He stopped the car and opened the door. Out stepped a regular, middle-aged man with a bushy brown mustache sitting above his upper lip. Whispers began to erupt throughout the small area we had taken over as people speculated about why this strange man had stopped his car on the highway in the middle of nowhere in between these potentially hazardous villages.
And then the head of our bus announced it: He needed a minyan.
It was at that moment that my world came swirling around me, and my whole mindset shifted.
Here we were, a group of Jewish kids, stranded in the West Bank, and there he was, just a regular Jewish man who needed 10 men to pray the afternoon prayers.
Coincidentally, moments later, an army-green truck passed us on the highway and quickly turned around, pulling into our patch of dirt next to the white car. Four chayalim, Israeli soldiers, stepped out of their truck and began to pray with us.
When we were done, without being asked or ordered, they took posts all around our bus, boots planted in the ground and guns in hand, silently vowing to protect us.
I was overwhelmed with a sense of belonging and bewilderment as I realized that I was in a place where it doesn’t matter where you come from, what language you speak or whether you wear a black velvet yarmulke, a colorful knit kippah or a baseball cap. Jews will find each other from the Kotel to the Dead Sea to a tiny backyard on the side of a dusty highway, and the same rituals that have been practiced for thousands of years will continue on, and they will be practiced, hand-in-hand, together.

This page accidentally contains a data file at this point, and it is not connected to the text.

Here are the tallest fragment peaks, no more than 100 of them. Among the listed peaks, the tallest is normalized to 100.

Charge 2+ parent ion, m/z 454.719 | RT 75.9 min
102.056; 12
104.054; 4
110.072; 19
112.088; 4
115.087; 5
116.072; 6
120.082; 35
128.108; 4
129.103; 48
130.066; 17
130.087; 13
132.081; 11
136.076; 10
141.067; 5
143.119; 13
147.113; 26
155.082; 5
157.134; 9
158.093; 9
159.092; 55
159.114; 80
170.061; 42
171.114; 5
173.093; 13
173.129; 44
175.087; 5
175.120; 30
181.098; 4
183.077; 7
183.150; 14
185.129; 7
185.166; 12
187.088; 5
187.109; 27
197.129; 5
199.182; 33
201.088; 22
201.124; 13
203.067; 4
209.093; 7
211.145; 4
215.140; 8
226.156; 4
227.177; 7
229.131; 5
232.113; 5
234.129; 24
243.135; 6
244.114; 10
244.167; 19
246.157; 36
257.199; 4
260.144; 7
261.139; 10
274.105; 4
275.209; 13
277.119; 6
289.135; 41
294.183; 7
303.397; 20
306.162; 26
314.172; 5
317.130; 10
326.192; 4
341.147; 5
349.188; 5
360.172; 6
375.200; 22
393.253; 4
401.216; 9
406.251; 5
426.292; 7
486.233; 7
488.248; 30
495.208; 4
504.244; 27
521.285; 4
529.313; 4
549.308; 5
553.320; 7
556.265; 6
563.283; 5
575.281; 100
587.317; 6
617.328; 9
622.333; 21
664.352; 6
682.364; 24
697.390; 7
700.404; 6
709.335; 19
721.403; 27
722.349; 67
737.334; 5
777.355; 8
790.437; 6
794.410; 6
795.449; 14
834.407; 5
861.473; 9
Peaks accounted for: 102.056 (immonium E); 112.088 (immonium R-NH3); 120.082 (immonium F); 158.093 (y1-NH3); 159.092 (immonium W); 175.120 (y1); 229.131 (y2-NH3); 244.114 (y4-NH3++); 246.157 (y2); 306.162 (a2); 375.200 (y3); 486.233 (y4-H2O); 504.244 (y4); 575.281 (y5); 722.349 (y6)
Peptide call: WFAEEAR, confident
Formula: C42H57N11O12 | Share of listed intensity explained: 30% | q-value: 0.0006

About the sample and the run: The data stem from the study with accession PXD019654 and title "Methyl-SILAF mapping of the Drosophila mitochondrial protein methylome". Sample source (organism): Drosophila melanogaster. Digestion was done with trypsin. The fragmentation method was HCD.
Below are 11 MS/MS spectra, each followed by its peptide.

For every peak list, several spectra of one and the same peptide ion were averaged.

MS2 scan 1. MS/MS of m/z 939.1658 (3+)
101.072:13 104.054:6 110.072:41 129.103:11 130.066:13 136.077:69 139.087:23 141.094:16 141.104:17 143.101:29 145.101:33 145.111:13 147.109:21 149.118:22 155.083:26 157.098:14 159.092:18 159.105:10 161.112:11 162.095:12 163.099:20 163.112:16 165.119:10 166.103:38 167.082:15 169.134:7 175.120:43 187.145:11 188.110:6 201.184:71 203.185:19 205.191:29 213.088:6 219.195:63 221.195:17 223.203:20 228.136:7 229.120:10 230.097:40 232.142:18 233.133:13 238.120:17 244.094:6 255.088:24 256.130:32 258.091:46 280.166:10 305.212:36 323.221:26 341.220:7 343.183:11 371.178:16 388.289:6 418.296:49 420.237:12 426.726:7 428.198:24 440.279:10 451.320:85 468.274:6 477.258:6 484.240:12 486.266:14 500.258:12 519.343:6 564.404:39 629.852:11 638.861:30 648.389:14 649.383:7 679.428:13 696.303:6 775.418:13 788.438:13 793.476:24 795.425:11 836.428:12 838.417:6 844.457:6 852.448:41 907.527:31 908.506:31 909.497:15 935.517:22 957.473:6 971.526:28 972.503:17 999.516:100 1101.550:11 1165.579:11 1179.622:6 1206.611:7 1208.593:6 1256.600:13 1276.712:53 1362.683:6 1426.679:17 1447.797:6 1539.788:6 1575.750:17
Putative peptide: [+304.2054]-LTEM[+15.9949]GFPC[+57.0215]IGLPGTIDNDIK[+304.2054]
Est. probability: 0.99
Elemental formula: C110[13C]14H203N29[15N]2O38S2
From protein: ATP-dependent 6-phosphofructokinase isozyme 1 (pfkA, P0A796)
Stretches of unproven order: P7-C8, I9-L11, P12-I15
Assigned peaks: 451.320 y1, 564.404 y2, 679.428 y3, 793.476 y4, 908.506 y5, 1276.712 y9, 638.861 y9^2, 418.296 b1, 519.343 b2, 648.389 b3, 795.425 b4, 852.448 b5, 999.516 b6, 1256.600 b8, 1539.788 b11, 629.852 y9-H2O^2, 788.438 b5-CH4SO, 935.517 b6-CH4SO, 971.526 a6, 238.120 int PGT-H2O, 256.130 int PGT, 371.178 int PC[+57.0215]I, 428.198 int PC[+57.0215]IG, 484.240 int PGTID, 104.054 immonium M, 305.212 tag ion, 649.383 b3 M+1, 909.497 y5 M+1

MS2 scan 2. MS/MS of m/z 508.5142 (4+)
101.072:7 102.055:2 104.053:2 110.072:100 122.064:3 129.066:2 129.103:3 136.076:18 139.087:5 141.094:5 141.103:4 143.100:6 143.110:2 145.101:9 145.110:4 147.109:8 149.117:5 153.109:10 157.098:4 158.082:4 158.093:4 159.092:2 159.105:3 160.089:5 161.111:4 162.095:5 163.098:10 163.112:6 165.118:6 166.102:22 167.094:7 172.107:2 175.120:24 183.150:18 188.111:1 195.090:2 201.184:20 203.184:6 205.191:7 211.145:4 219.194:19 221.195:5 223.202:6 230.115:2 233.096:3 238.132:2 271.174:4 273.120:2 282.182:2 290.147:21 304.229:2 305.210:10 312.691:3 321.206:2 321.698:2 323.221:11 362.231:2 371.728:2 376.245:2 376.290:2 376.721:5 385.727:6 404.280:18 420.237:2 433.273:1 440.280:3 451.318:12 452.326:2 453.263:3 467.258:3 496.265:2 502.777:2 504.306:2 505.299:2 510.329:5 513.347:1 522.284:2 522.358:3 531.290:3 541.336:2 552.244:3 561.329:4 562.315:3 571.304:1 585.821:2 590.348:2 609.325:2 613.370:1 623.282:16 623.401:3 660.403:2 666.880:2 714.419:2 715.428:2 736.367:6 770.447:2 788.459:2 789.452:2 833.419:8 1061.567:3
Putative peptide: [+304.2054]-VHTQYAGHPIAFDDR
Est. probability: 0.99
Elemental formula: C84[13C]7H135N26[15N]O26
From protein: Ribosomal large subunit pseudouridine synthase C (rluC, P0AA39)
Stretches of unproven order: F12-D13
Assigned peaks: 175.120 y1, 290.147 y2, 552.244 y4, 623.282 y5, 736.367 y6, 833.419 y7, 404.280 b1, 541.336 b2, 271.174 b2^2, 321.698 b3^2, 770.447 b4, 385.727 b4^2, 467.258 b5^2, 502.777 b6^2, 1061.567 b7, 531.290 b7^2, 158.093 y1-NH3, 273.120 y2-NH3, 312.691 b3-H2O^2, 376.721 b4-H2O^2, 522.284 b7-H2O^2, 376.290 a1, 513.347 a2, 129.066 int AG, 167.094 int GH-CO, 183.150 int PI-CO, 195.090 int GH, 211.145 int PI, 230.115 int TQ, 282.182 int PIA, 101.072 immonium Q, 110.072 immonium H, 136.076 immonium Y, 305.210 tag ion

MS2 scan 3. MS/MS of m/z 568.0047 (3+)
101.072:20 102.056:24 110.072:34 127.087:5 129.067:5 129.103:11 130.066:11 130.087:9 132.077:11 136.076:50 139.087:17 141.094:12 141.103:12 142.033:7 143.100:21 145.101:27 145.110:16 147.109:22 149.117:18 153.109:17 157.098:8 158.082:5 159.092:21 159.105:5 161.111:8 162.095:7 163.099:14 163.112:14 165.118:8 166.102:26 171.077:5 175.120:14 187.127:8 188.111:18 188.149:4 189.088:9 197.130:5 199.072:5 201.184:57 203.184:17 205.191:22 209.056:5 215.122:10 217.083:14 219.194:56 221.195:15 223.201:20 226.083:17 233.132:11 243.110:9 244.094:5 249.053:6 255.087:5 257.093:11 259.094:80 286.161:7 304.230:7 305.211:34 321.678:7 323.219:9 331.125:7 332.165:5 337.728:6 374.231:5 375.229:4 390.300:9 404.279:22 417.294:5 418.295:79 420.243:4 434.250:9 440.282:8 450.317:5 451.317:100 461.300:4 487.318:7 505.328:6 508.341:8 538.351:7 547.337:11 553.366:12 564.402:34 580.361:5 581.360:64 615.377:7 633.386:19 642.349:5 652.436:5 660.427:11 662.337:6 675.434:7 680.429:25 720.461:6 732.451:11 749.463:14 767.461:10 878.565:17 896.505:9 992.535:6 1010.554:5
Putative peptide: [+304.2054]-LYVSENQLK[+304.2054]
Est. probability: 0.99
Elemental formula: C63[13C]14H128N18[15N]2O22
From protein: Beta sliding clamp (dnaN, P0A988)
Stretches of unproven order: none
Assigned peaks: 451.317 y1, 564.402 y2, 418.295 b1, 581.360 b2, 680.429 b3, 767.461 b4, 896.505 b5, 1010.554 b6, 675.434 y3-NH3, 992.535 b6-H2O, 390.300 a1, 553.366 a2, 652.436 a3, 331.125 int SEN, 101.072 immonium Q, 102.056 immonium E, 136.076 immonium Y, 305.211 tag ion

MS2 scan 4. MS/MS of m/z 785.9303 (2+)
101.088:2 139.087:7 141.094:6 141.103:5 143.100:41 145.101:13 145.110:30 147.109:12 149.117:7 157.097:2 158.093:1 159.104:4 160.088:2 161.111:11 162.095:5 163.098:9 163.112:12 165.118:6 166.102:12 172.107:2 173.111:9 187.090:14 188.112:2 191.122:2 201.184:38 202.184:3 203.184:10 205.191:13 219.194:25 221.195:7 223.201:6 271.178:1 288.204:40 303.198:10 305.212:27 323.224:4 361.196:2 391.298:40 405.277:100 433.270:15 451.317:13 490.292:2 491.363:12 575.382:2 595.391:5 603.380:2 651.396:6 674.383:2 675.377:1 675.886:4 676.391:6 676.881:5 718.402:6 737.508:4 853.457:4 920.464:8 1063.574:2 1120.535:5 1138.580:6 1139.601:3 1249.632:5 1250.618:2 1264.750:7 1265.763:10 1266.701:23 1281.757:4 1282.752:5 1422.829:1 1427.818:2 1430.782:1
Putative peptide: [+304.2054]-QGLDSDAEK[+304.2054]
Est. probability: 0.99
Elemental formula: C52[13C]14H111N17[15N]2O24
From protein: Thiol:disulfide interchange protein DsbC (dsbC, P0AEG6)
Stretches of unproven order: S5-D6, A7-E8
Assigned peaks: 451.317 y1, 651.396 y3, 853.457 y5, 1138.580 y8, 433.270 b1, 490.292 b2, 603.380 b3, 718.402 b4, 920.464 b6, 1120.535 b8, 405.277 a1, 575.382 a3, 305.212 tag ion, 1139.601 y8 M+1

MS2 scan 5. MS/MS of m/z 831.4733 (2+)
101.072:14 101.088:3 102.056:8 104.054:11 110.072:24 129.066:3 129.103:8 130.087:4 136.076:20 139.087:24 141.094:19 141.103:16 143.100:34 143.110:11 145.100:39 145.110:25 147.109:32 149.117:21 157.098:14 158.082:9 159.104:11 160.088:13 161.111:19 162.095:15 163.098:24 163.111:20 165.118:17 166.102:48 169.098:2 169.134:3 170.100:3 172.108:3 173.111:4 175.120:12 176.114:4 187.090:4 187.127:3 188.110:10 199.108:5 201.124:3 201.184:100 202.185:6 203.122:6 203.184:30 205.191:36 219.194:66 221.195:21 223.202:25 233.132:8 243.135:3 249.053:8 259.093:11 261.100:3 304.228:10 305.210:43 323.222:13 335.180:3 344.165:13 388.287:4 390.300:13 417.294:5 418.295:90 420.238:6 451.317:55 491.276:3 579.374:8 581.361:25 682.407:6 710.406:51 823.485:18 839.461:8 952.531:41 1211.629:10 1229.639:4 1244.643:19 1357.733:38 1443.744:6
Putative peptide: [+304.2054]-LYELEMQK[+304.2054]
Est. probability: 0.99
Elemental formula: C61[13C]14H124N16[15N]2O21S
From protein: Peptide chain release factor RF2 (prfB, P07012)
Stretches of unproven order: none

A few days later, we found ourselves at Nitzan, a temporary caravan site for families who were evacuated from Gush Katif in the Gaza Strip in 2005.
We went to a museum in the area and learned about the struggle that occurred as the Israeli government came to the difficult decision of ordering all Jews of the Gaza Strip to relocate for safety and political purposes.
We learned about the struggle that occurred as each member of Gush Katif was forced to make the difficult decision of whether to leave willingly and with government aid, or to wait until the last possible second, when they would have to be forcibly removed. And we learned about the struggle that occurred as IDF soldiers were ordered to turn to their brethren and carry them out of the homes that they had built with their own blood, sweat and tears.